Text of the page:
Mazda discloses safety defect that may cause cars to suddenly brake

In a statement last week, Mazda North American Operations announced that it had discovered a 'safety defect' impacting some of its 2019 and 2020 Mazda3 vehicles. The National Highway Traffic Safety Administration (NHTSA) has received a Part 573 defect notification about the matter, according to Mazda, which says that the problem involves the 'inadvertent activation' of its emergency braking system.

In the disclosure published on the Mazda USA website, the automaker said that the newly discovered 'safety defect' involves the Smart Braking System (SBS), an automatic emergency braking system, found on some of its 2019-2020 Mazda3 vehicles. More than 35,000 of these recalled vehicles are located in the United States and its territories.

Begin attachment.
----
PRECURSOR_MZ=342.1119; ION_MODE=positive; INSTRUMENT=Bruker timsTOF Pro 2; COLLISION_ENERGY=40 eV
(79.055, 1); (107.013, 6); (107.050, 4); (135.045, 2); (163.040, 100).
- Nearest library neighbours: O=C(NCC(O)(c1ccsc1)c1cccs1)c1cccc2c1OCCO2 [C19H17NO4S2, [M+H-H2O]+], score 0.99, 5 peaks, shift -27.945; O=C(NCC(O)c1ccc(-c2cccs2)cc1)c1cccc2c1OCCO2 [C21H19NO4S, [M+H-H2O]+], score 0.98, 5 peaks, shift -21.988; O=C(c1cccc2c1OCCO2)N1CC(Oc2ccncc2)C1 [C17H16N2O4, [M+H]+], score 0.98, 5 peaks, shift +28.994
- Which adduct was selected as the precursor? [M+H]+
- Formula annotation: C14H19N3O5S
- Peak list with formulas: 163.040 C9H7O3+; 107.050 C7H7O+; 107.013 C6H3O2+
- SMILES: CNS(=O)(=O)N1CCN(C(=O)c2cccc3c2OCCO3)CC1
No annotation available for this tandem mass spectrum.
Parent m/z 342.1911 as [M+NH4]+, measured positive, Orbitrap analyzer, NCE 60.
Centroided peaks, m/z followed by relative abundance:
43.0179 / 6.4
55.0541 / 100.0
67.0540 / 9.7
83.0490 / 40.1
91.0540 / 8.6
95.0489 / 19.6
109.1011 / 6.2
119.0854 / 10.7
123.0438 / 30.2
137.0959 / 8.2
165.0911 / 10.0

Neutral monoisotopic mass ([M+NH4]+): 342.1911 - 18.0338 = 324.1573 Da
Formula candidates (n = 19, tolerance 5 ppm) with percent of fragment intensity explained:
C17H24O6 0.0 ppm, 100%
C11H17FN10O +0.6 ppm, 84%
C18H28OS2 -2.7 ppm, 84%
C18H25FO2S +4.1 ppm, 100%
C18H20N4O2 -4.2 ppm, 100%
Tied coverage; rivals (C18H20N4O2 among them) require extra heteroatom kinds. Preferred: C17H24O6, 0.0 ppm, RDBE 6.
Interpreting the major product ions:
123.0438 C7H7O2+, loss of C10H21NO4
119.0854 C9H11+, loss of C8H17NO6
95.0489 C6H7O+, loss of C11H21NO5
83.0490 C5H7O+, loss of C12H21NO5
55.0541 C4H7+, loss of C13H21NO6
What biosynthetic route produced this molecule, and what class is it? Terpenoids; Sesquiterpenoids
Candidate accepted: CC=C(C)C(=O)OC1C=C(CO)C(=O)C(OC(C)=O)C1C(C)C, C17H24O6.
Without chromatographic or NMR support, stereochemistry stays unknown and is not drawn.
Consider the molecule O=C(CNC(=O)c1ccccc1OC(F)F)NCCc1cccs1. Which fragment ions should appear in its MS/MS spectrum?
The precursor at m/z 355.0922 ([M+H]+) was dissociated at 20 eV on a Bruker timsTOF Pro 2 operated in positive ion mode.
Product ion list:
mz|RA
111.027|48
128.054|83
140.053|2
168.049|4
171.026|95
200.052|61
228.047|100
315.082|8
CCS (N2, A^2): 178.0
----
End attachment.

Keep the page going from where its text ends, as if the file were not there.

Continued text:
This particular issue isn't due to an actual physical issue with the car, but rather due to what Mazda describes as 'incorrect programming' in the SBS control software. With this issue, the system might detect an obstacle in front of the car when there is none, causing it to activate the emergency brakes to avoid the collision.

Because this is emergency braking, the brakes are applied with quite a bit of force, meaning someone behind the car may not be able to stop in time, resulting in a rear-end crash. Mazda says drivers will see a warning message and hear an alarm when the SBS system is triggered by this defect.

Fortunately, Mazda says there haven't been any reports of injury or death resulting from this defect. The company didn't include any information about when it anticipates the repairs under this pending recall will take place. The automaker likewise doesn't provide any details on how it will go about this repair — whether it will be a quick reprogramming session or if more involved work will need to take place.